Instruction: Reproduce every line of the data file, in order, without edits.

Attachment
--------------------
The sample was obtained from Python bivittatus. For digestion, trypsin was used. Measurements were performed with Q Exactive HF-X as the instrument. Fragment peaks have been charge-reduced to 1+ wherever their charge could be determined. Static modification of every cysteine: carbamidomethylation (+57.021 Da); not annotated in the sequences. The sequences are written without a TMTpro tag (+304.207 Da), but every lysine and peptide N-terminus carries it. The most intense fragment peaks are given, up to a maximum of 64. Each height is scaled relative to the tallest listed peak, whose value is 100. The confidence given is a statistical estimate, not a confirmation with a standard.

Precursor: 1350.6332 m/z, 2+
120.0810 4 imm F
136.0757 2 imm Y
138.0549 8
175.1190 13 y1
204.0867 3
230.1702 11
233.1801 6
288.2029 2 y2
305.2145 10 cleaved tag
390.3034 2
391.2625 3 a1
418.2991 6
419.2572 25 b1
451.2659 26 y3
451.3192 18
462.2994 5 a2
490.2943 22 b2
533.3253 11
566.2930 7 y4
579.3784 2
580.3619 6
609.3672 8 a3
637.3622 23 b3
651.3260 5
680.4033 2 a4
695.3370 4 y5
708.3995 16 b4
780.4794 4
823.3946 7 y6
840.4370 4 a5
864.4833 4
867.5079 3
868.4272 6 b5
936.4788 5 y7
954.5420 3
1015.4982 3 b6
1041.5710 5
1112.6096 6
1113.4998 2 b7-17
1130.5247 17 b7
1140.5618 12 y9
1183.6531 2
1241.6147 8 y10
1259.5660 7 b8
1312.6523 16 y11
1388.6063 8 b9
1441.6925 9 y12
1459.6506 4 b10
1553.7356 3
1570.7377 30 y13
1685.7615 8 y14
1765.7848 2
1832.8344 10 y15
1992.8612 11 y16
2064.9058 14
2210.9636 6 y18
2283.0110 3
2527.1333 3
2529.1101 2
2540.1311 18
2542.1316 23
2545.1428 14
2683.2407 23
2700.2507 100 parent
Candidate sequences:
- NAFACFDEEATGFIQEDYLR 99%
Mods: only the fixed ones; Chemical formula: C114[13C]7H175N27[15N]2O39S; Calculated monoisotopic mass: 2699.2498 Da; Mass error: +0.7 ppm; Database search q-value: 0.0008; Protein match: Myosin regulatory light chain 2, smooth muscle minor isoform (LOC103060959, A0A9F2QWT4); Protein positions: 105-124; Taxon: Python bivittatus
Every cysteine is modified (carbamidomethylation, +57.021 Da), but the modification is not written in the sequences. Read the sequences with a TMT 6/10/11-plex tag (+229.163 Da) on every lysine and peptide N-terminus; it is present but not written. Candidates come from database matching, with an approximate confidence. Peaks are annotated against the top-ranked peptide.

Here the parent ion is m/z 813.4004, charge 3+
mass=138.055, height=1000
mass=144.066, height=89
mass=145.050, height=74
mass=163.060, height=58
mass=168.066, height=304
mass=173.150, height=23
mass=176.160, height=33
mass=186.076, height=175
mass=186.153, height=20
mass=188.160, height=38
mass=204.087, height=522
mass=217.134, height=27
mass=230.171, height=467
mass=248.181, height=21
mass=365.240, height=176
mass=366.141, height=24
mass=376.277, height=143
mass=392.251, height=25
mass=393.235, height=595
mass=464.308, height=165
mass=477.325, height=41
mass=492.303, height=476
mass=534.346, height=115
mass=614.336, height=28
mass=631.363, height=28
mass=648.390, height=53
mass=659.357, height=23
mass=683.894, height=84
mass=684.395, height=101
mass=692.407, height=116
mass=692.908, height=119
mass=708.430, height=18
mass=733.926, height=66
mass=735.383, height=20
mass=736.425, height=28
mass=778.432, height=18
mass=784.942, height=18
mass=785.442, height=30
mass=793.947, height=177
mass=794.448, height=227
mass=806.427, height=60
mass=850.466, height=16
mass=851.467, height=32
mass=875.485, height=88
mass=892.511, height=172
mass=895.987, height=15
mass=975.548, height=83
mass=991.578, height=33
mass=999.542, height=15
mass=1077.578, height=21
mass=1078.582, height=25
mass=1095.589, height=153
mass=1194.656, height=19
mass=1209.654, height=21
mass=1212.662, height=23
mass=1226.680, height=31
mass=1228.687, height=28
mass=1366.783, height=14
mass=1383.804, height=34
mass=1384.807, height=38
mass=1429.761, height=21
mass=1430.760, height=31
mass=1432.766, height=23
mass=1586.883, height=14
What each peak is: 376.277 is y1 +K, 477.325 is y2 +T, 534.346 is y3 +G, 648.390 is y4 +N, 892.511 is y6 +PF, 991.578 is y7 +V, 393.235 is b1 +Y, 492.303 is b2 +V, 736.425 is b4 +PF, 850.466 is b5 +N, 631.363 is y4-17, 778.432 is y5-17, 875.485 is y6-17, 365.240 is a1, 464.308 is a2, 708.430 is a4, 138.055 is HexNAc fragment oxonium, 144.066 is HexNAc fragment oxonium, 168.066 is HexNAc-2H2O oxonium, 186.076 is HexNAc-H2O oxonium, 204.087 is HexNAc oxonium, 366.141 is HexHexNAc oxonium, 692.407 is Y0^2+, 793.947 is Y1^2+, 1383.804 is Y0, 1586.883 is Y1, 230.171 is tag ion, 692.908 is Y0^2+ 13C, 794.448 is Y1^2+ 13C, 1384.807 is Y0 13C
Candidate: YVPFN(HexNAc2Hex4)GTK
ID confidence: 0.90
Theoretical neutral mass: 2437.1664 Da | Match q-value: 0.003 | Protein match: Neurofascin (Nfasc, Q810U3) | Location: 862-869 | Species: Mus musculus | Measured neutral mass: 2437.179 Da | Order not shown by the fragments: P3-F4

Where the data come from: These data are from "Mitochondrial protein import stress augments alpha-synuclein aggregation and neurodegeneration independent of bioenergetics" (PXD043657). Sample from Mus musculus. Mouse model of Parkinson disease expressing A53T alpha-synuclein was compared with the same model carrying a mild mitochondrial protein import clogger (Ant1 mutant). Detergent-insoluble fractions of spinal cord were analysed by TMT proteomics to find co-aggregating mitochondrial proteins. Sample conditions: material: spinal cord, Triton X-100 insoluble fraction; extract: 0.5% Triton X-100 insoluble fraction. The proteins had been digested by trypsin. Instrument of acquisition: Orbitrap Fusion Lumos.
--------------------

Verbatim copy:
The sample was obtained from Python bivittatus. For digestion, trypsin was used. Measurements were performed with Q Exactive HF-X as the instrument. Fragment peaks have been charge-reduced to 1+ wherever their charge could be determined. Static modification of every cysteine: carbamidomethylation (+57.021 Da); not annotated in the sequences. The sequences are written without a TMTpro tag (+304.207 Da), but every lysine and peptide N-terminus carries it. The most intense fragment peaks are given, up to a maximum of 64. Each height is scaled relative to the tallest listed peak, whose value is 100. The confidence given is a statistical estimate, not a confirmation with a standard.

Precursor: 1350.6332 m/z, 2+
120.0810 4 imm F
136.0757 2 imm Y
138.0549 8
175.1190 13 y1
204.0867 3
230.1702 11
233.1801 6
288.2029 2 y2
305.2145 10 cleaved tag
390.3034 2
391.2625 3 a1
418.2991 6
419.2572 25 b1
451.2659 26 y3
451.3192 18
462.2994 5 a2
490.2943 22 b2
533.3253 11
566.2930 7 y4
579.3784 2
580.3619 6
609.3672 8 a3
637.3622 23 b3
651.3260 5
680.4033 2 a4
695.3370 4 y5
708.3995 16 b4
780.4794 4
823.3946 7 y6
840.4370 4 a5
864.4833 4
867.5079 3
868.4272 6 b5
936.4788 5 y7
954.5420 3
1015.4982 3 b6
1041.5710 5
1112.6096 6
1113.4998 2 b7-17
1130.5247 17 b7
1140.5618 12 y9
1183.6531 2
1241.6147 8 y10
1259.5660 7 b8
1312.6523 16 y11
1388.6063 8 b9
1441.6925 9 y12
1459.6506 4 b10
1553.7356 3
1570.7377 30 y13
1685.7615 8 y14
1765.7848 2
1832.8344 10 y15
1992.8612 11 y16
2064.9058 14
2210.9636 6 y18
2283.0110 3
2527.1333 3
2529.1101 2
2540.1311 18
2542.1316 23
2545.1428 14
2683.2407 23
2700.2507 100 parent
Candidate sequences:
- NAFACFDEEATGFIQEDYLR 99%
Mods: only the fixed ones; Chemical formula: C114[13C]7H175N27[15N]2O39S; Calculated monoisotopic mass: 2699.2498 Da; Mass error: +0.7 ppm; Database search q-value: 0.0008; Protein match: Myosin regulatory light chain 2, smooth muscle minor isoform (LOC103060959, A0A9F2QWT4); Protein positions: 105-124; Taxon: Python bivittatus
Every cysteine is modified (carbamidomethylation, +57.021 Da), but the modification is not written in the sequences. Read the sequences with a TMT 6/10/11-plex tag (+229.163 Da) on every lysine and peptide N-terminus; it is present but not written. Candidates come from database matching, with an approximate confidence. Peaks are annotated against the top-ranked peptide.

Here the parent ion is m/z 813.4004, charge 3+
mass=138.055, height=1000
mass=144.066, height=89
mass=145.050, height=74
mass=163.060, height=58
mass=168.066, height=304
mass=173.150, height=23
mass=176.160, height=33
mass=186.076, height=175
mass=186.153, height=20
mass=188.160, height=38
mass=204.087, height=522
mass=217.134, height=27
mass=230.171, height=467
mass=248.181, height=21
mass=365.240, height=176
mass=366.141, height=24
mass=376.277, height=143
mass=392.251, height=25
mass=393.235, height=595
mass=464.308, height=165
mass=477.325, height=41
mass=492.303, height=476
mass=534.346, height=115
mass=614.336, height=28
mass=631.363, height=28
mass=648.390, height=53
mass=659.357, height=23
mass=683.894, height=84
mass=684.395, height=101
mass=692.407, height=116
mass=692.908, height=119
mass=708.430, height=18
mass=733.926, height=66
mass=735.383, height=20
mass=736.425, height=28
mass=778.432, height=18
mass=784.942, height=18
mass=785.442, height=30
mass=793.947, height=177
mass=794.448, height=227
mass=806.427, height=60
mass=850.466, height=16
mass=851.467, height=32
mass=875.485, height=88
mass=892.511, height=172
mass=895.987, height=15
mass=975.548, height=83
mass=991.578, height=33
mass=999.542, height=15
mass=1077.578, height=21
mass=1078.582, height=25
mass=1095.589, height=153
mass=1194.656, height=19
mass=1209.654, height=21
mass=1212.662, height=23
mass=1226.680, height=31
mass=1228.687, height=28
mass=1366.783, height=14
mass=1383.804, height=34
mass=1384.807, height=38
mass=1429.761, height=21
mass=1430.760, height=31
mass=1432.766, height=23
mass=1586.883, height=14
What each peak is: 376.277 is y1 +K, 477.325 is y2 +T, 534.346 is y3 +G, 648.390 is y4 +N, 892.511 is y6 +PF, 991.578 is y7 +V, 393.235 is b1 +Y, 492.303 is b2 +V, 736.425 is b4 +PF, 850.466 is b5 +N, 631.363 is y4-17, 778.432 is y5-17, 875.485 is y6-17, 365.240 is a1, 464.308 is a2, 708.430 is a4, 138.055 is HexNAc fragment oxonium, 144.066 is HexNAc fragment oxonium, 168.066 is HexNAc-2H2O oxonium, 186.076 is HexNAc-H2O oxonium, 204.087 is HexNAc oxonium, 366.141 is HexHexNAc oxonium, 692.407 is Y0^2+, 793.947 is Y1^2+, 1383.804 is Y0, 1586.883 is Y1, 230.171 is tag ion, 692.908 is Y0^2+ 13C, 794.448 is Y1^2+ 13C, 1384.807 is Y0 13C
Candidate: YVPFN(HexNAc2Hex4)GTK
ID confidence: 0.90
Theoretical neutral mass: 2437.1664 Da | Match q-value: 0.003 | Protein match: Neurofascin (Nfasc, Q810U3) | Location: 862-869 | Species: Mus musculus | Measured neutral mass: 2437.179 Da | Order not shown by the fragments: P3-F4

Where the data come from: These data are from "Mitochondrial protein import stress augments alpha-synuclein aggregation and neurodegeneration independent of bioenergetics" (PXD043657). Sample from Mus musculus. Mouse model of Parkinson disease expressing A53T alpha-synuclein was compared with the same model carrying a mild mitochondrial protein import clogger (Ant1 mutant). Detergent-insoluble fractions of spinal cord were analysed by TMT proteomics to find co-aggregating mitochondrial proteins. Sample conditions: material: spinal cord, Triton X-100 insoluble fraction; extract: 0.5% Triton X-100 insoluble fraction. The proteins had been digested by trypsin. Instrument of acquisition: Orbitrap Fusion Lumos.